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London Zoo: Why do cats play with their food?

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Most parents repeatedly tell their kids not to play with their food, but they do it anyway. Similarly, a large number of cats play with their food though it appalls most owners to see their cat apparently torturing a bird or small rodent in what seems like a cruel game.

Actually, the way that cats let go of and then recapture their prey is not a way for them to have fun, but rather a way for the cats to protect themselves from serious injury. Cats kill their prey by breaking the spinal cord with a strong bite to the neck. If a cat must let go of the animal in order to grab it on the neck, that cat is risking escape or retaliation by their prey.

The prey that cats hunt have weapons of their own and a cat can easily be injured by them. For an animal such as a cat with a short muzzle to reach the neck of an animal, even one that is already caught, is to risk injury to the eyes or face. Rodents such as mice and rats can bite and scratch, and a bird can inflict a lot of damage by either biting or pecking with a sharp beak. So cats tire out their prey before making a killing bite in order to minimize their own risk of injury.

A study done decades ago investigated the playful behavior that cats often exhibit with their prey. The scientist Maxeen Biben presented cats with different sizes of prey. The small prey were mice and the large prey were rats. Some cats were hungry, others were very hungry, and some cats had recently eaten. Biben found that when cats were given a rat, they were more likely to play with it if they were very hungry than if they had just eaten or were only a little hungry. She suggested that cats have to be very hungry to attempt to kill large prey such as a rat, and that they must perform these playful behaviors in order to be able to make the kill safely. A large prey animal such as a rat is even more likely than a small animal like a mouse to seriously injure the cat with scratches or bites, either of which can become infected and result in the cat's death.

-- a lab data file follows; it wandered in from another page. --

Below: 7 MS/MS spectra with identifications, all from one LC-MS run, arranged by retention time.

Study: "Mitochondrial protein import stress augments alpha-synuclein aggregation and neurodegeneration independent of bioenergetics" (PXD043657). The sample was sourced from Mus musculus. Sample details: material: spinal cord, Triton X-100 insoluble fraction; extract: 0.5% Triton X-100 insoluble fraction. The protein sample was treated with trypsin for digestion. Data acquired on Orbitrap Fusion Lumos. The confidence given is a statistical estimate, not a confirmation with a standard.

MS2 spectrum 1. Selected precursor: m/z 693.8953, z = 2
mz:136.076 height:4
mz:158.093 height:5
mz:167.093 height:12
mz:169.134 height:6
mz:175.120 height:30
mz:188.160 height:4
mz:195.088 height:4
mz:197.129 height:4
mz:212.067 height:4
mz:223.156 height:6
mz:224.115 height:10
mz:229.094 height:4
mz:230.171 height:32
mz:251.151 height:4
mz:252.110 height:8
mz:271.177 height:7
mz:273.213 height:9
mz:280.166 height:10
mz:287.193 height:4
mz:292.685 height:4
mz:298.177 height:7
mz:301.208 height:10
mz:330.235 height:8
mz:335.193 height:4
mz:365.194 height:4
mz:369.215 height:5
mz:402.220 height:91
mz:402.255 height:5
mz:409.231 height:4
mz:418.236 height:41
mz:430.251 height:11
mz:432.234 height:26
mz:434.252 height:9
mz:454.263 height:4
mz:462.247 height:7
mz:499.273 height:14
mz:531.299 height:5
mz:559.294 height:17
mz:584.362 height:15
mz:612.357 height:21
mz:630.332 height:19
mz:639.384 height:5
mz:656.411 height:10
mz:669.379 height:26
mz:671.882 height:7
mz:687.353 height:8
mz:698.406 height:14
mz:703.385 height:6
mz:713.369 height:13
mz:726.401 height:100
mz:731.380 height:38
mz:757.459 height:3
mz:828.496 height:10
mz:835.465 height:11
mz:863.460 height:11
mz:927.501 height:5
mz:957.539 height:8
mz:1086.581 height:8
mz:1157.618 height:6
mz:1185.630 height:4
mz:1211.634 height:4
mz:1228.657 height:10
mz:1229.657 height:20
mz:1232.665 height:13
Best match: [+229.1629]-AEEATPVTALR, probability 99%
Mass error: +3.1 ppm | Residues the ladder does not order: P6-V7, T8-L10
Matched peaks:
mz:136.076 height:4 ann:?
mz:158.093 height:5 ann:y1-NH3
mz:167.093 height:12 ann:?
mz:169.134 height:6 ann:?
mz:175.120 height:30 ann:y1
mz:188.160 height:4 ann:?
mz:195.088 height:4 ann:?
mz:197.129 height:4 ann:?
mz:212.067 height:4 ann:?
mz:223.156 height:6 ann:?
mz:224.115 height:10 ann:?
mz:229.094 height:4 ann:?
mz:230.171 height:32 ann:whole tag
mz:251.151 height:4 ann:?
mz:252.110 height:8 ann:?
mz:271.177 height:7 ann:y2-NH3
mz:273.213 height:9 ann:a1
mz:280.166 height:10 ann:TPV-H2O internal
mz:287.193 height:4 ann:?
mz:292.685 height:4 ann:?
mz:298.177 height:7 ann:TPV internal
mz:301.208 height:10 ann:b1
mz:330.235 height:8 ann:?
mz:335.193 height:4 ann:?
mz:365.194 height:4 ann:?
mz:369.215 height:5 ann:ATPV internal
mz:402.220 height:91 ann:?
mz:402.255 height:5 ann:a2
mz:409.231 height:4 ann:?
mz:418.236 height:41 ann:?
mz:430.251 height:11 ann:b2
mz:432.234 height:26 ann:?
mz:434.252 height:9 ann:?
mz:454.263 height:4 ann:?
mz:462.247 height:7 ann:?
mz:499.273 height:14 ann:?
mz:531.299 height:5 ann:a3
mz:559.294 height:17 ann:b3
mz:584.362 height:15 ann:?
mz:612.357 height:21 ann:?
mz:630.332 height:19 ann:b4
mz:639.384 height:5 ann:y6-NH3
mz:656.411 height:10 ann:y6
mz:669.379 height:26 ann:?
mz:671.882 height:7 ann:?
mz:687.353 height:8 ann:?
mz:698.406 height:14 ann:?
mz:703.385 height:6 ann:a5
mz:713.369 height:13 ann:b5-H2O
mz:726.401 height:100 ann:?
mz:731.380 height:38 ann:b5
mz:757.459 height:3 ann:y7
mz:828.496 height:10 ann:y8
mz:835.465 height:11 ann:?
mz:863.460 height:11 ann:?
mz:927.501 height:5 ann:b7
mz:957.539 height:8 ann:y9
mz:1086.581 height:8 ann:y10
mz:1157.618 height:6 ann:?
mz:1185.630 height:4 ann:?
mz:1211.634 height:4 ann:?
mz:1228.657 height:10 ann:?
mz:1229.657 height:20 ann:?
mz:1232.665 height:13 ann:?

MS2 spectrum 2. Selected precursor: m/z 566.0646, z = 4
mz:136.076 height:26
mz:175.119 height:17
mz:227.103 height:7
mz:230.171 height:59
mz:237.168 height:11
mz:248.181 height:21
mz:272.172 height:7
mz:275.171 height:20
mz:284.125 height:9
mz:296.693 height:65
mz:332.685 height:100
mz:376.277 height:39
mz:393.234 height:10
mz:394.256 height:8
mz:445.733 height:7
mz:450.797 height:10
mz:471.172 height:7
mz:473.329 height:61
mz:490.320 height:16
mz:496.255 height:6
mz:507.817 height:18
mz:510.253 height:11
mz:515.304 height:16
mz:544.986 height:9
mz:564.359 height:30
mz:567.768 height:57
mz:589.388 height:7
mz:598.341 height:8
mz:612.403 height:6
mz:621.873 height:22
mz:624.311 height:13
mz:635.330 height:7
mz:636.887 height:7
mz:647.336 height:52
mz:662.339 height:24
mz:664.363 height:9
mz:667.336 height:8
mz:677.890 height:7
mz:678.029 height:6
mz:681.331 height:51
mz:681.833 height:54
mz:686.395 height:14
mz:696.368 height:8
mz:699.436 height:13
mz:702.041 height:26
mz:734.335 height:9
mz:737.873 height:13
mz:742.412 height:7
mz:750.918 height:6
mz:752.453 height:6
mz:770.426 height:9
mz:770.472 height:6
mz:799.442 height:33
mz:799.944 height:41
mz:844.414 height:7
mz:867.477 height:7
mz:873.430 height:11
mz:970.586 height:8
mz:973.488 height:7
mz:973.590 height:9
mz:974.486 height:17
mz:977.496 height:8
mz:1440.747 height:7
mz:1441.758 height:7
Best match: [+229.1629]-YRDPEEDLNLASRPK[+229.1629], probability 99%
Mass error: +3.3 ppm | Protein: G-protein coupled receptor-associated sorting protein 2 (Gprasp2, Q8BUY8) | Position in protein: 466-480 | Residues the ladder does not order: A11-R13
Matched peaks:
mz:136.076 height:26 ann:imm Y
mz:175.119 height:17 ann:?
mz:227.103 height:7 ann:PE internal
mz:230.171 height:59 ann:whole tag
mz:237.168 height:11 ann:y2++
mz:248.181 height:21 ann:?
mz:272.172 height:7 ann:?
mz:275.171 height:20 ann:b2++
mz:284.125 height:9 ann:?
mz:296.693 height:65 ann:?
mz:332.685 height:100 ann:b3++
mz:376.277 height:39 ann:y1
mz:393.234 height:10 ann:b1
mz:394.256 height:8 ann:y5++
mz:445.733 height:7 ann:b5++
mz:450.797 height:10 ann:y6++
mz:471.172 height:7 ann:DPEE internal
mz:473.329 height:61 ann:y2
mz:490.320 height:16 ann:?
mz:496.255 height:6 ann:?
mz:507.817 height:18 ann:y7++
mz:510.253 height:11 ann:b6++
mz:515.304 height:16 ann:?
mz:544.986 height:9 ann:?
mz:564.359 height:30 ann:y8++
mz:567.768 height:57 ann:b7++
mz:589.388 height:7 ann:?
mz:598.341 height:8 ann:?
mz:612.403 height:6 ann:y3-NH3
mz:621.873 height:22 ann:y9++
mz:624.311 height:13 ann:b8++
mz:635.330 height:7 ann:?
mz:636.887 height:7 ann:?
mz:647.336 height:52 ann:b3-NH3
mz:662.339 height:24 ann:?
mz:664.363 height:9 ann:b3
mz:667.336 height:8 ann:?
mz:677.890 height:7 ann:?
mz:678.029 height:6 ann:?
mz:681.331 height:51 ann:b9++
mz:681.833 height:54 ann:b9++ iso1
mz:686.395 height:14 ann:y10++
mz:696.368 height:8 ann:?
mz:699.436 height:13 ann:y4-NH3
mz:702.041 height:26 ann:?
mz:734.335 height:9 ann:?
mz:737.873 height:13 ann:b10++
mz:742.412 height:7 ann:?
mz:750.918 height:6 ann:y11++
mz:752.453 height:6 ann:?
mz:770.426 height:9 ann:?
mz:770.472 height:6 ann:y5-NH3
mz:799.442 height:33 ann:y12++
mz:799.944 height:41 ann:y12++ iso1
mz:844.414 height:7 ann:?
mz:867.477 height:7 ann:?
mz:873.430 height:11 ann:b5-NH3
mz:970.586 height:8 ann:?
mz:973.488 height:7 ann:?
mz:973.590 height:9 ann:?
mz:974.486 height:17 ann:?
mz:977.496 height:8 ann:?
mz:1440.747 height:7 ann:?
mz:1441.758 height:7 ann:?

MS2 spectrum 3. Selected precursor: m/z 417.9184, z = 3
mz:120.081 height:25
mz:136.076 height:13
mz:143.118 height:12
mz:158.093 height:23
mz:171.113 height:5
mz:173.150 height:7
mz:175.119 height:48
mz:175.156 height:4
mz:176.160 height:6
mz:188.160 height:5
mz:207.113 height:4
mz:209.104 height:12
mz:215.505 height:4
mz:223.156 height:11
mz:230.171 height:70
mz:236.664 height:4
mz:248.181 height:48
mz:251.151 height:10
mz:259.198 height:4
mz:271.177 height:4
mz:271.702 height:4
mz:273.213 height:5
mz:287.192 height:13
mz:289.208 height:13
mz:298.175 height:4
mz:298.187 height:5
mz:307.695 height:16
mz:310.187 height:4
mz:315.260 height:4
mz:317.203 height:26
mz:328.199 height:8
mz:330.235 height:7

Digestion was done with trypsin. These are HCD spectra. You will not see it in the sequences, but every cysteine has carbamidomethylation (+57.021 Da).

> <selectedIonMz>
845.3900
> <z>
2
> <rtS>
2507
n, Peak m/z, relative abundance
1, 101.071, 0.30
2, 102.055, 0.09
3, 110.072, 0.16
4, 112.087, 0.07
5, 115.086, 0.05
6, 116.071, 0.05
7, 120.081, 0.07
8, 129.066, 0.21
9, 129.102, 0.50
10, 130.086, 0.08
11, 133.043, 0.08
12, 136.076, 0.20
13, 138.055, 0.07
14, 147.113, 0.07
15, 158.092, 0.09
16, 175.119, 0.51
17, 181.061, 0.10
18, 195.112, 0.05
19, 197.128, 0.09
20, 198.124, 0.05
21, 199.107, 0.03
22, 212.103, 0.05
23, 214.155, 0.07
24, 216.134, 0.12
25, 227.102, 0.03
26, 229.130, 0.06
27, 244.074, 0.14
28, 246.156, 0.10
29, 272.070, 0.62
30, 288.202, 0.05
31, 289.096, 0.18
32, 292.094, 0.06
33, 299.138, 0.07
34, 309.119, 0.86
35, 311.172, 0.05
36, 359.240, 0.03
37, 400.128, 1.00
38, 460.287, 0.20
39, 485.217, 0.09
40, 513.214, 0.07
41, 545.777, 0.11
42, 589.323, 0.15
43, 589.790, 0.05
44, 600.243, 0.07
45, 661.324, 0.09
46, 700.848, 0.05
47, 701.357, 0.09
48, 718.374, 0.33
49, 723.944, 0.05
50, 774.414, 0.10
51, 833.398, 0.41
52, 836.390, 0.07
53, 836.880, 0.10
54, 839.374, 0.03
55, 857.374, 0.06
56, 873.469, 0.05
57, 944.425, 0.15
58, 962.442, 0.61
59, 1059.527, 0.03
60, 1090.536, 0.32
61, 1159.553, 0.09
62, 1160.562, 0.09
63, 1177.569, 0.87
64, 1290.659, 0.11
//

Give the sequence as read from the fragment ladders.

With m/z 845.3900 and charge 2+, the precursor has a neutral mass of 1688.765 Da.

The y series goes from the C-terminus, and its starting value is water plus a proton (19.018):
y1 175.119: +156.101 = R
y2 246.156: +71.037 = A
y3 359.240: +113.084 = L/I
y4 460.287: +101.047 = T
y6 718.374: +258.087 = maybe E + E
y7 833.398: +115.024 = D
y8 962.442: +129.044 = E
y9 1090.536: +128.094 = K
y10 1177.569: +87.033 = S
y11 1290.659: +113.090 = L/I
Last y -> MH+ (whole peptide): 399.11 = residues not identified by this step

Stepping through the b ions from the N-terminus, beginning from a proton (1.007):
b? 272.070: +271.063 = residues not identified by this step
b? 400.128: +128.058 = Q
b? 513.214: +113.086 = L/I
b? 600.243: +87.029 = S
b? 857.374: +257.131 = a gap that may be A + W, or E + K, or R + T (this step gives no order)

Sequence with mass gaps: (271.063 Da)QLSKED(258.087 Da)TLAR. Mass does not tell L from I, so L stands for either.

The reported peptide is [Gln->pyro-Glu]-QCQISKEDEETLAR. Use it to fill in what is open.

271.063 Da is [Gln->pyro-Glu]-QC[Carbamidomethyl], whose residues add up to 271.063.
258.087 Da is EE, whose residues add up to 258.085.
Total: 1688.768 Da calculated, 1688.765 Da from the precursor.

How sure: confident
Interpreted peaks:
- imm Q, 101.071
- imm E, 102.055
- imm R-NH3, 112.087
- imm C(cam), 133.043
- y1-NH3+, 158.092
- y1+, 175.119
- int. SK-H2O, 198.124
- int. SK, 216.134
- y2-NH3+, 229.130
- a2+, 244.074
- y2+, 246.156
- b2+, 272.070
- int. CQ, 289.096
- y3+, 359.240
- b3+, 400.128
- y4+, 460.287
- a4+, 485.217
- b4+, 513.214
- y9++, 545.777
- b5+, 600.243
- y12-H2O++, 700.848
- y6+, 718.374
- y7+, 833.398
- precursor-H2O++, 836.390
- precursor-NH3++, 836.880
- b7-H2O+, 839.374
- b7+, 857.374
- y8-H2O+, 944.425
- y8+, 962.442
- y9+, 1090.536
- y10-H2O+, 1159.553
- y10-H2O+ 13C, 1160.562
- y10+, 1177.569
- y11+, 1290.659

Another finding in Biben's study is that cats played with their small prey less when they were hungrier. Cats who had recently eaten tended to play with their mice prey longer, only killing it once the prey had become so tired that the cat could easily kill it safely. Hungrier cats played for shorter periods of time before killing mice. Perhaps when they were hungrier, they were more willing to risk injury, since the benefit of killing more quickly was being able to eat sooner.

The next time you notice your children playing with their food, recast their behavior as "catlike" and applaud their excellent self-preservation skills.

Karen B. London, Ph.D. is a certified applied animal behaviorist, certified pet dog trainer, author and an adjunct faculty in NAU's Department of Biological Sciences.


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